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According to the IRS, more than 90 percent of all IRAs are cashed in when the second spouse dies.

If you have $300,000 in your IRA and it’s cashed in, your kids are going to report all of the income on their tax return. It’s not on your tax return; it’s not on the estate return. So if you have two kids inheriting a $300,000 IRA, you’re talking about each of them reporting a $150,000 IRA distribution on their tax return in one year. You’re leaving your kids an income tax time bomb when you leave them your retirement accounts. You want to diffuse that time bomb.

Your kids don’t have to cash in these accounts. But starting the year after your death, they do have to start taking a little bit out each year.

For instance, if a 50-year-old child has to take money out, the IRS looks at their life expectancy. If that is 33 years, then they have to take out 1/33 of the account and pay the tax on it. That’s 3 percent. They can take more if they want, but they have to take out the 3 percent. The next year they have to take out 1/32 and then 1/31 then 1/30 and so on. Every year they have to take out a little higher percentage, but they can essentially stretch those benefits of your retirement accounts across the rest of their lifetime. Or put another way, they can stretch the tax deal across their lifetimes and continue to get that triple compound interest in the retirement account that Albert Einstein called the eighth wonder of the world – the concept of triple compound interest. But more than 90 percent of the time that’s not what happens.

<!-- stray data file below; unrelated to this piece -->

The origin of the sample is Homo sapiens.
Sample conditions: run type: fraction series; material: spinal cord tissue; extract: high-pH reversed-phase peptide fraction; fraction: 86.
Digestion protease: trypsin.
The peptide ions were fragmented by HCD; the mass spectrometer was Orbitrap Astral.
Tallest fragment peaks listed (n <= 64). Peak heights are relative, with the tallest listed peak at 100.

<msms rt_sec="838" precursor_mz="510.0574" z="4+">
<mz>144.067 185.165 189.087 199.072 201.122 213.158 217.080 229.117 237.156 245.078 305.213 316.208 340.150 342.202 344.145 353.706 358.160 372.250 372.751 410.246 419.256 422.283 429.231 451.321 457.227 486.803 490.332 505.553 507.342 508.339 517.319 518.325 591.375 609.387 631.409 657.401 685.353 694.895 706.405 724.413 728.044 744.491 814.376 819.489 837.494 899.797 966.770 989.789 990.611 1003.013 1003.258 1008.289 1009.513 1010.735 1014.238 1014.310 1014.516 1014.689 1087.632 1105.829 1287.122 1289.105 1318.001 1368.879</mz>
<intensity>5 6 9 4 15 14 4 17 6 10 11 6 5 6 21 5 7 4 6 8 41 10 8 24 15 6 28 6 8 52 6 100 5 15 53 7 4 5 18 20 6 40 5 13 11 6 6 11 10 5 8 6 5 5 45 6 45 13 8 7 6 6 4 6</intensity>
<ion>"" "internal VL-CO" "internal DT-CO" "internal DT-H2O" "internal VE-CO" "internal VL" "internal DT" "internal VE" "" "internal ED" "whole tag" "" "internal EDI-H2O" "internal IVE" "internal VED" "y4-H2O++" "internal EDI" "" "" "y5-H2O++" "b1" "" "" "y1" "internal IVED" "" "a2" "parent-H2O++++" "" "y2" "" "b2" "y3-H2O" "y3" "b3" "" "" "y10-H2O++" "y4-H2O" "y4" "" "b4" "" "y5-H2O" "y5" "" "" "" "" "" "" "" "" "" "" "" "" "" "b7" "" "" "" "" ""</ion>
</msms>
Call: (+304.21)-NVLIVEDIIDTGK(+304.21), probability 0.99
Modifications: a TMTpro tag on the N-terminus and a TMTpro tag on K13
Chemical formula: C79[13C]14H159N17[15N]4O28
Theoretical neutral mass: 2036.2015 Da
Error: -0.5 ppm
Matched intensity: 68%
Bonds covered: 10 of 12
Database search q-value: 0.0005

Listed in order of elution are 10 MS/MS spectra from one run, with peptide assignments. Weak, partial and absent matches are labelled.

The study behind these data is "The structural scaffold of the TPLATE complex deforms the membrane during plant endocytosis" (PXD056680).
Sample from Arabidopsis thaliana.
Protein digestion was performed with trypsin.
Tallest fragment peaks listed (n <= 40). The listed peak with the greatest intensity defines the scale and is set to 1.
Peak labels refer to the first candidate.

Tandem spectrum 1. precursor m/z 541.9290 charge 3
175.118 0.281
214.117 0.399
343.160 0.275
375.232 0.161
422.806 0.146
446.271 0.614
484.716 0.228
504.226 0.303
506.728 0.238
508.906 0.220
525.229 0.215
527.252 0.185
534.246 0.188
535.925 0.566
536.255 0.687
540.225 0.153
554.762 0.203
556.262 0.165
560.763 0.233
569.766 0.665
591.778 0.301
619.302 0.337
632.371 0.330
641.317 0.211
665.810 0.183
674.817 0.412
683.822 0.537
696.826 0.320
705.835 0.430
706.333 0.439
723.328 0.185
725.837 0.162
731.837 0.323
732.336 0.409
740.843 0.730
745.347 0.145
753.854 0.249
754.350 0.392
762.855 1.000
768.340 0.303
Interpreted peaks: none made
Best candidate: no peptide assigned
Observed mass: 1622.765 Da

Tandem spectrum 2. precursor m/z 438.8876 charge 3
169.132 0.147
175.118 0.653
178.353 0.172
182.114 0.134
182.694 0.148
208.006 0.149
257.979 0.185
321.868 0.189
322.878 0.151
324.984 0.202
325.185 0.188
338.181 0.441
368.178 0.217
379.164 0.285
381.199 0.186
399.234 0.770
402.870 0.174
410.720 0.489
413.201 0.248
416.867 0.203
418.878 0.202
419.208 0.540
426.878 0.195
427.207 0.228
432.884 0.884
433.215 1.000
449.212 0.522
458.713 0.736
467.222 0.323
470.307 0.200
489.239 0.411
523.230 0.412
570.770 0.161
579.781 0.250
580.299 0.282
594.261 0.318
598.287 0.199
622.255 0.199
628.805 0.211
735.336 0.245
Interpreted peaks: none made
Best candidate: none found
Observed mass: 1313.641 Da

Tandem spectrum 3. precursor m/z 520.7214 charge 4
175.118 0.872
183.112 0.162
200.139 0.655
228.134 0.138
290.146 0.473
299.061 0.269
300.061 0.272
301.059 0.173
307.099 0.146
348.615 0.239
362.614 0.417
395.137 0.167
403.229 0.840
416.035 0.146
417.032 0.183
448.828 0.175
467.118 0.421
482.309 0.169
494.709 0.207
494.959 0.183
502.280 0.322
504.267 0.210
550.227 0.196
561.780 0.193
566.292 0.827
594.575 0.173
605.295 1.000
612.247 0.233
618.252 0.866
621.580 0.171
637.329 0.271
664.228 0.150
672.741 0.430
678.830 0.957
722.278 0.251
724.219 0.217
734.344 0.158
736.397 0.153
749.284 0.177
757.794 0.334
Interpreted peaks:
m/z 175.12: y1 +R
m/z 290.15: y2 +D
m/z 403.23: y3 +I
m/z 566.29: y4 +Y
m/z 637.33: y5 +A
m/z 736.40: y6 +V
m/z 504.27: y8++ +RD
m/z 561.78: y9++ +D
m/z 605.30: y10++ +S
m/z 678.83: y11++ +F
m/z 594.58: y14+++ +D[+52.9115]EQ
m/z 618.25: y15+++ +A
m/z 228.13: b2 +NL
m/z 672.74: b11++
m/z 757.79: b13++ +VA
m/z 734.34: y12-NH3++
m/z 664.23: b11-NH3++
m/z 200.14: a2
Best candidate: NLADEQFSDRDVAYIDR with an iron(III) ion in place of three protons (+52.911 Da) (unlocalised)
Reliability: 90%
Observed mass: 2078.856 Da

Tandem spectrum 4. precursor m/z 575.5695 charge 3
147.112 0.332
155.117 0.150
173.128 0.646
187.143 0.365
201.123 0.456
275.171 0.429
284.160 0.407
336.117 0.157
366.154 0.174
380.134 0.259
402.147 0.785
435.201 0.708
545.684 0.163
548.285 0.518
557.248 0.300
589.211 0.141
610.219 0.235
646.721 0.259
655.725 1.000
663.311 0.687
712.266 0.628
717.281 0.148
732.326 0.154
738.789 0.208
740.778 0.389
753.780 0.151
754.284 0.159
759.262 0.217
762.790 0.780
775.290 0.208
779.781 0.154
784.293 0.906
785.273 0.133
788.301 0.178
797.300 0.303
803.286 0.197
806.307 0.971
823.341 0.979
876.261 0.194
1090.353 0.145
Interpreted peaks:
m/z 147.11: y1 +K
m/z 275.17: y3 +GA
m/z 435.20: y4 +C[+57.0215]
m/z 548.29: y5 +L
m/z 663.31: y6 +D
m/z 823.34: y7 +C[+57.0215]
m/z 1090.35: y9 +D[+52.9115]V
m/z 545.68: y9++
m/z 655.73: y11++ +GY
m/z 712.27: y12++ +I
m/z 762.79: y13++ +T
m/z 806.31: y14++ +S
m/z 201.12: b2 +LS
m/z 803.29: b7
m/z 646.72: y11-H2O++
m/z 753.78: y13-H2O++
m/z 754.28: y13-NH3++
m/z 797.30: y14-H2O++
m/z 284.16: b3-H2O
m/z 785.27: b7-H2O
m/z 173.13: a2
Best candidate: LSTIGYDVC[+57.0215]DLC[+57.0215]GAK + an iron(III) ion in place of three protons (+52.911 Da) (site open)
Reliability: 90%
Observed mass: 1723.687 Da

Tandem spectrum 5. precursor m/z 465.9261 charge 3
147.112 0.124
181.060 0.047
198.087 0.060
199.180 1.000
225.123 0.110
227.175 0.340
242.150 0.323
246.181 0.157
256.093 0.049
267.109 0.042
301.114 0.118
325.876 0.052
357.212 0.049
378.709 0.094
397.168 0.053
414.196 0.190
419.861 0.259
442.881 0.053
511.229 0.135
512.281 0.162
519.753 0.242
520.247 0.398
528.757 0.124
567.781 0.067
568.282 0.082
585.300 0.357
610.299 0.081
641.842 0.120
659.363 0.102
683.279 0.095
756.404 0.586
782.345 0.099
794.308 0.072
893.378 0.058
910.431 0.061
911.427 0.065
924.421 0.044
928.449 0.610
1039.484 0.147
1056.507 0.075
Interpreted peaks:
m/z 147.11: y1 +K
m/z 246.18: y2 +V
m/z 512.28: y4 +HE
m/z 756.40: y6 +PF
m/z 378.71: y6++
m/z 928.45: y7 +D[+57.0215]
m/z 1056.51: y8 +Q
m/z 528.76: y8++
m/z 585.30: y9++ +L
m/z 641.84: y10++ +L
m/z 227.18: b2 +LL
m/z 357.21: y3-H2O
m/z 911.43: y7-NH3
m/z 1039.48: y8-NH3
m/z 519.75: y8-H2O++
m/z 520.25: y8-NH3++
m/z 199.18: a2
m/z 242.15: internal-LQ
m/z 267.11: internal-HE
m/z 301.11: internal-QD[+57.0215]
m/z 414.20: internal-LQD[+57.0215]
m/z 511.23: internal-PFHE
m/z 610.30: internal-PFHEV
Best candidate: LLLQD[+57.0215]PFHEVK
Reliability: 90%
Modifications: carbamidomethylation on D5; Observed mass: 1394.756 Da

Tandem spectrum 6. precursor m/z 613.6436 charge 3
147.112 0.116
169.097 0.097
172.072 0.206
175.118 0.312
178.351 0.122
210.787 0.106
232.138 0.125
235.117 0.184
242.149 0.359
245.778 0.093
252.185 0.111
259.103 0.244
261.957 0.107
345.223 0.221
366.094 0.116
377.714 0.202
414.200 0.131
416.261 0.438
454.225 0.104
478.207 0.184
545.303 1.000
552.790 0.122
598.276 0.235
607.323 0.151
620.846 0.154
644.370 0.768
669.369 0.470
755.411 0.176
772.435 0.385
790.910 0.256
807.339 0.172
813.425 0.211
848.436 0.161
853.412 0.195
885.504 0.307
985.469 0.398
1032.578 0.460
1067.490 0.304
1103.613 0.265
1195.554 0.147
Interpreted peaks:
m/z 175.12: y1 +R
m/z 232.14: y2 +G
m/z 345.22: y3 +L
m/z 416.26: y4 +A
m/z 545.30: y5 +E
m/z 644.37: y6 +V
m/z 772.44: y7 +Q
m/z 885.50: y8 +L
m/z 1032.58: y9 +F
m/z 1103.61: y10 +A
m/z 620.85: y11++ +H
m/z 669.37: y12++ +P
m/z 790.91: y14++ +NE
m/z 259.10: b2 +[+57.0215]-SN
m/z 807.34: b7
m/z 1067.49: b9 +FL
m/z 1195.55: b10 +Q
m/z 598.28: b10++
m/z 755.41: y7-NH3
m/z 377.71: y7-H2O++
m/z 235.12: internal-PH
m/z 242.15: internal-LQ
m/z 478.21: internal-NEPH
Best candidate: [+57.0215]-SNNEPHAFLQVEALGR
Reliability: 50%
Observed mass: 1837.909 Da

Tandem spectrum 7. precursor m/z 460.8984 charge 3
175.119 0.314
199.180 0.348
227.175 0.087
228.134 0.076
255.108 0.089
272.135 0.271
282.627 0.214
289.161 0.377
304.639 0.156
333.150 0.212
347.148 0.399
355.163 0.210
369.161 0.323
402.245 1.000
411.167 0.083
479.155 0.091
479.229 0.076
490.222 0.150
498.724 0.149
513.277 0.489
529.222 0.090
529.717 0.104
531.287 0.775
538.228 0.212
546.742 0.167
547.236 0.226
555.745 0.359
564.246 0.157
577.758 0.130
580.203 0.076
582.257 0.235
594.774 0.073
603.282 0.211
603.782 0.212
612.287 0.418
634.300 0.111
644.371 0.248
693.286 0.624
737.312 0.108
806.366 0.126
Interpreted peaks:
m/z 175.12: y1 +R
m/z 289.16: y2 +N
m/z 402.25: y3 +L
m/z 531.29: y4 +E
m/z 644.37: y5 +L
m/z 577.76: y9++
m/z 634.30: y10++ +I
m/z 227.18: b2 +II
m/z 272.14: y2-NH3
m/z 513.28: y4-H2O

If the beneficiary designation has full legal control over who gets what, why would we not take the same care in writing those beneficiary designations that we do our other legal planning. I believe in a customized beneficiary designation, and I call it an IRA asset will, where you make sure you take control of the distribution options on behalf of your children and grandchildren, so they don’t have to unnecessarily cash these accounts in at death. I’m not talking about 10, 15, 20 page document. I’m talking 2, 3, 4 pages that make sure to give your kids control. And if your kids can’t handle the money, then maybe you need a special IRA kind of trust that I call an IRA trust, which still qualifies for stretch IRA that gives the control features that you need to make sure that the money doesn’t hurt the kids. So make sure that planning the ultimate transition of your retirement accounts is a central part of your estate plan.

I have published an IRA Beneficiary Checklist that refers to the need to potentially have a customized form. Check it out HERE.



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